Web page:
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Datamyne Resource Center

Covering trade & transport, with tips on using import-export data to advantage

Will Look South Initiative Yield Results? Potential’s There.

Category: Exports, Trade Policy

by Bill Armbruster, blog anchor

Business executives and trade analysts generally applaud the Obama administration’s new Look South Initiative, I found. (See my related post for details on this program to boost US exports.)

“The initiative has the potential to help boost exports – particularly from small and medium manufacturers,” said Lauren Airey, director of trade facilitation for the National Association of Manufacturers.

“The 11 economies highlighted in the Look South initiative are diversifying their industries, creating opportunities to sell to businesses as well as to consumers,” Airey said. “Government spending and infrastructure projects, in particular, could have positive ripple effects through these economies.” You can see the generally positive five-year trend in US exports to these 11 markets in graph below.

Irene Mia, the Economist Intelligence Unit’s regional director for Latin America and the Caribbean, said “the initiative will surely help SMEs look abroad.” Emerging and growing consumer markets in Latin America represent an appealing opportunities for US companies, she added.

Both Mia and Barbara Kotschwar, a Latin America specialist with the Peterson Institute for International Economics, noted the absence of Brazil, which is not an FTA partner, from the initiative. “It is disappointing not to see concrete actions proposed for enhancing trade and investment with Brazil – which not only has the largest South American market, but a market in which significant barriers remain which prevent US-Brazil trade and investment from reaching its potential,” Kotschwar said.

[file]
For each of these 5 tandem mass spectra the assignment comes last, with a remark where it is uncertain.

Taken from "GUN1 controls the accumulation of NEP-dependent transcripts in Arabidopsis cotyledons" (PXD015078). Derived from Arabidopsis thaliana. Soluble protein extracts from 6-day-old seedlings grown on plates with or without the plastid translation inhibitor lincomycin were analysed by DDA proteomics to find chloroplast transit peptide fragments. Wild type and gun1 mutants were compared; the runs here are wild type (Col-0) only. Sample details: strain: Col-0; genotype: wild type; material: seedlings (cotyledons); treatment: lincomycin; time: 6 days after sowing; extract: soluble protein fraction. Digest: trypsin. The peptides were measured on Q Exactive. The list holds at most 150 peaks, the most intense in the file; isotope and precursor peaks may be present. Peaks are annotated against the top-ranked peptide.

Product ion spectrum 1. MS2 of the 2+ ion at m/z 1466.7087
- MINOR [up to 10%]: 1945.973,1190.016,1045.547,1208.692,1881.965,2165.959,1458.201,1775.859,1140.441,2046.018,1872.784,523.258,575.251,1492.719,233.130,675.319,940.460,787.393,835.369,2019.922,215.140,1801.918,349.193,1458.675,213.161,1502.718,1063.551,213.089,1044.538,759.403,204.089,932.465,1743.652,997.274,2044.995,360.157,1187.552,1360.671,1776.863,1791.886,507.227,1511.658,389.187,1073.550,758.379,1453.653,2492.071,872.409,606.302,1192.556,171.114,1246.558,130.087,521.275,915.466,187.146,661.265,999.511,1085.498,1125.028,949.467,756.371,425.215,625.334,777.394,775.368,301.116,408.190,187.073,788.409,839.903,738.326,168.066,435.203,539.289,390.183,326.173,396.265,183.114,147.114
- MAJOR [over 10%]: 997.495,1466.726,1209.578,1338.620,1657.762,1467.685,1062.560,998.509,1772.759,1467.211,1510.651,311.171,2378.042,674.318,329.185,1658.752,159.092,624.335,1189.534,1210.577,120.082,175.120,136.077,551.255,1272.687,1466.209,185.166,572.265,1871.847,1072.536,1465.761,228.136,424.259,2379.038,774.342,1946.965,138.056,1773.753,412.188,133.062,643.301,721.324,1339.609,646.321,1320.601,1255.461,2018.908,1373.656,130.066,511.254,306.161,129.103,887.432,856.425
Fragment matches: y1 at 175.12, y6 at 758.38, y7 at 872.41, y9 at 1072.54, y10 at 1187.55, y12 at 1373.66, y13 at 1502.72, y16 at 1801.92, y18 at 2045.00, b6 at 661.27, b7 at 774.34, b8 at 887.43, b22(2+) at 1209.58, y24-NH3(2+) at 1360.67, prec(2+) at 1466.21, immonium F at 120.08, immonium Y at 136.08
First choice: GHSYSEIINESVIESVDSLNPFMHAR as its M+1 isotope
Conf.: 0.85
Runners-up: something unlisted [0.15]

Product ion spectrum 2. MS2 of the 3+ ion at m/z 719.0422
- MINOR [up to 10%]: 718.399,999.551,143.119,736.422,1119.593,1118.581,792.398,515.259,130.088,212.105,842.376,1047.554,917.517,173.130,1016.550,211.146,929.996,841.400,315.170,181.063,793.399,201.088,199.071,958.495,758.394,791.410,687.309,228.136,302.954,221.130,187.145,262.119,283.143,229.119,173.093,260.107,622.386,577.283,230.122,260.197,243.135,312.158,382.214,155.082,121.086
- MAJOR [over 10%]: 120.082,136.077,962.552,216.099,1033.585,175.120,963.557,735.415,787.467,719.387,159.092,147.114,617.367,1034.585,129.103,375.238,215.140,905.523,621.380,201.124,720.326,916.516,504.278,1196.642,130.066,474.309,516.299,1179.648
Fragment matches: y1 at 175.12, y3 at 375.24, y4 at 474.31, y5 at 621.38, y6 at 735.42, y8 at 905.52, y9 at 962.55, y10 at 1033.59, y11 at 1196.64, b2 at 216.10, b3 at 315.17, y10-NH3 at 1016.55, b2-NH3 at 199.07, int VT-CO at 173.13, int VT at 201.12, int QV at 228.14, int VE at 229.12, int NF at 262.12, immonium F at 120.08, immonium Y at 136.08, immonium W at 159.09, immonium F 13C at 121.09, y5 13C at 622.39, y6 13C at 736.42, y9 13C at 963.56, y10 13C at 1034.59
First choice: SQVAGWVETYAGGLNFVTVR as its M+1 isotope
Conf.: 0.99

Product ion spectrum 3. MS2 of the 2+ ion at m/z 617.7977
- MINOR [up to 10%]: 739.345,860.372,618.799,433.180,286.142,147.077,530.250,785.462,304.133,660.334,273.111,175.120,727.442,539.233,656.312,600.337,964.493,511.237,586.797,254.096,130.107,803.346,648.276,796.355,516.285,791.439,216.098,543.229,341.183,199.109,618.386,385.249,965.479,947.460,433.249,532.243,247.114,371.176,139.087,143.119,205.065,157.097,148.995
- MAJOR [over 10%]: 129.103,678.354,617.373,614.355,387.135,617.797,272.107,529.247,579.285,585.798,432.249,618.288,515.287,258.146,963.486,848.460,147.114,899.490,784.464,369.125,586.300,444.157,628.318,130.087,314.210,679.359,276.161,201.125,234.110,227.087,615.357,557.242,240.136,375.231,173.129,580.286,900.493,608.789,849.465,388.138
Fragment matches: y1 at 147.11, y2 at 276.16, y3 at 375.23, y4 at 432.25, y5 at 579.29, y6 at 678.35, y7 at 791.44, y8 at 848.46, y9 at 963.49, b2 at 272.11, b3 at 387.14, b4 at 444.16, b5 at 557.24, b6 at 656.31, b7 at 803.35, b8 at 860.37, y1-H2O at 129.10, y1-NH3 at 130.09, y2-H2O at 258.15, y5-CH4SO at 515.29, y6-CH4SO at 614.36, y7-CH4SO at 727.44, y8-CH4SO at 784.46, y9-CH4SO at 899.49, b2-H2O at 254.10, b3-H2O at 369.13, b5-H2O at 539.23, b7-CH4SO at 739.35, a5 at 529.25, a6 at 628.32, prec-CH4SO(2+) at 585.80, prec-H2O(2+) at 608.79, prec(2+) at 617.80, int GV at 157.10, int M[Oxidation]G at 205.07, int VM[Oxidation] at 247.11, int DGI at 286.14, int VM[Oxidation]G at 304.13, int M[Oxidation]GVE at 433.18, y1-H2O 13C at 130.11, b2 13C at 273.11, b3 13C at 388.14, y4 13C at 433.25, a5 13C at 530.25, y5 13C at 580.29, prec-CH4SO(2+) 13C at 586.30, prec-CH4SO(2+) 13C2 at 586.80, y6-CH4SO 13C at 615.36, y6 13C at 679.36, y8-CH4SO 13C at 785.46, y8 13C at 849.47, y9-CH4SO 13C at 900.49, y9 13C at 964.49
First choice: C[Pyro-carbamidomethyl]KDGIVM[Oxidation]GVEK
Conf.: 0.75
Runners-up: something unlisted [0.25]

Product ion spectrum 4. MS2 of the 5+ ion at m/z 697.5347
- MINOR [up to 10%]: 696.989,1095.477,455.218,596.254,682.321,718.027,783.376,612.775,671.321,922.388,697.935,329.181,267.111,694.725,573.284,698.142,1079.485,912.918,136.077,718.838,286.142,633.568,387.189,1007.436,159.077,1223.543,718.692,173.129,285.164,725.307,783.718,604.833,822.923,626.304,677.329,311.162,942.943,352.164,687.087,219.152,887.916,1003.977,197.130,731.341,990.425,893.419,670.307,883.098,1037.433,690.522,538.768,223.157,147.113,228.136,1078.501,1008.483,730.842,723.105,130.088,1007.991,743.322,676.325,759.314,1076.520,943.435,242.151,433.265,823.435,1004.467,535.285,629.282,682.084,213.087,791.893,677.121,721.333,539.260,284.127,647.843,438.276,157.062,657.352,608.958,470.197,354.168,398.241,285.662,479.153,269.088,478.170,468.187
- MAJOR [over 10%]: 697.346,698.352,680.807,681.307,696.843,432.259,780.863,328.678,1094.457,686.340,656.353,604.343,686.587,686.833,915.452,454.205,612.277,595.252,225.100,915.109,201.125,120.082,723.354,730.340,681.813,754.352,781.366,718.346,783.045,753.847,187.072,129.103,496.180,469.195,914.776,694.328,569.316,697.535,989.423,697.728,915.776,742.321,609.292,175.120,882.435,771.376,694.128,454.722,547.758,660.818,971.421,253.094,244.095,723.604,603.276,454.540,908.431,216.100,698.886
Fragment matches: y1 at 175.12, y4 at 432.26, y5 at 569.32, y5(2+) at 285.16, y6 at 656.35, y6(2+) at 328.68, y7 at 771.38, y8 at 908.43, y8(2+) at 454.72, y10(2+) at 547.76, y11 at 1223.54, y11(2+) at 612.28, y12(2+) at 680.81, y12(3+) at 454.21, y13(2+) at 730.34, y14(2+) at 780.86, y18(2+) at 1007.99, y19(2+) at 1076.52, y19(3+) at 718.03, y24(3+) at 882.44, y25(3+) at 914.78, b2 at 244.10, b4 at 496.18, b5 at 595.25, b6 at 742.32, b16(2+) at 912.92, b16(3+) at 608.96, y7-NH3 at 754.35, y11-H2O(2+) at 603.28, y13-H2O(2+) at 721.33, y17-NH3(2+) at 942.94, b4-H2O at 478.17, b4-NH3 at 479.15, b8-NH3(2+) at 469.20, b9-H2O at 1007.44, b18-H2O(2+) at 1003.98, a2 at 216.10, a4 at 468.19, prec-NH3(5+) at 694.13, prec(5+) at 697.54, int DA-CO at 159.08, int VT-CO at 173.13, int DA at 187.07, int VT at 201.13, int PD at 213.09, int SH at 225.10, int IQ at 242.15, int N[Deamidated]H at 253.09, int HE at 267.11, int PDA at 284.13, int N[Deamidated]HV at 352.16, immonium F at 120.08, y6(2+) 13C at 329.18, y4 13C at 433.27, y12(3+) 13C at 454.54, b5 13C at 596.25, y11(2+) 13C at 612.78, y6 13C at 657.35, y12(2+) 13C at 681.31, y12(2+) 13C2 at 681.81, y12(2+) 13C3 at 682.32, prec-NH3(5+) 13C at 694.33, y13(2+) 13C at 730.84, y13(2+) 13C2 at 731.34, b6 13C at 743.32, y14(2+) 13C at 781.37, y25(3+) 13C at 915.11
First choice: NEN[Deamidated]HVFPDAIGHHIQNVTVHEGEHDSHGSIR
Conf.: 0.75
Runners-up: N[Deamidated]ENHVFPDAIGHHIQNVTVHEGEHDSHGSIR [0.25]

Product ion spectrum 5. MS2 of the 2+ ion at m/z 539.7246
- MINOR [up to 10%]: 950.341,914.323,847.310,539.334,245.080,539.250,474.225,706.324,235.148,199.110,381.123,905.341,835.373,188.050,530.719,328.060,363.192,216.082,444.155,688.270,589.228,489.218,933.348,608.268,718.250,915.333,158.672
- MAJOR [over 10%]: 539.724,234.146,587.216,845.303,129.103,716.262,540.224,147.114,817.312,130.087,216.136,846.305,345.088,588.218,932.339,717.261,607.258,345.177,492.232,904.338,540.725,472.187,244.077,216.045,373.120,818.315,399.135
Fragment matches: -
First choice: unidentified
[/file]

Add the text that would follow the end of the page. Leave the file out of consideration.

Daniel Crocker, executive director for Latin America at the Commerce Department’s Foreign Commercial Service, agreed with Kotschwar about the challenges in Brazil. But Crocker, whose previous assignments include stints in Brazil and Panama, was quick to note that even Brazilian companies have a hard time there. “It’s a very challenging and relatively slow bureaucratic and regulatory framework. The bright side is that US goods and services can still be competitive. US companies can and do sell quite a bit. It is important to note that Brazil’s challenges are not aimed at us.”

Crocker added that the Commercial Service has a larger presence in Brazil than anywhere else in the Western Hemisphere. Exports to Brazil last year totaled $44 billion – just 20% of the total to Mexico – and tailed off in the last few months.

Riordan Rhett, a Latin America expert at the Johns Hopkins School of Advanced International Studies, was skeptical about the initiative’s prospects for success. “These are certainly gestures of good will, but will probably yield little of real substance,” he said. Rhett expects that US exports to the region will remain flat or drop in 2014.

I’m more optimistic than Rhett, although economic troubles in Brazil, Argentina and Venezuela are likely to depress exports this year. Also, the new business connections resulting from Look South may not produce much fruit for US companies this year. But I recommend that companies looking to grow their exports investigate the new opportunities offered by Look South.

US Exports to 11 Look South Initiative Markets 2009-13

Bill Armbruster, Datamyne blog anchorBill Armbruster, the anchor for the Datamyne Blog has covered shipping and trade for 30 years as a reporter and editor with The Journal of Commerce and Shipping Digest. “I’ll be blogging on headline news and current issues in oceangoing commerce, trying to shed some light on the backstories and, wherever I can, supply some sound advice for shippers.” Write Bill care of [email protected]

The opinions expressed in this article are those of its author and do not purport to reflect the opinions or views or Descartes Datamyne. In addition, this article is for general information purposes only and it’s not intended to provide legal advice or opinions of any kind and my not be used for professional or commercial purposes. No one should act, or refrain from acting, based solely on this article without first seeking appropriate legal or other professional advice.

Date posted: March 7, 2014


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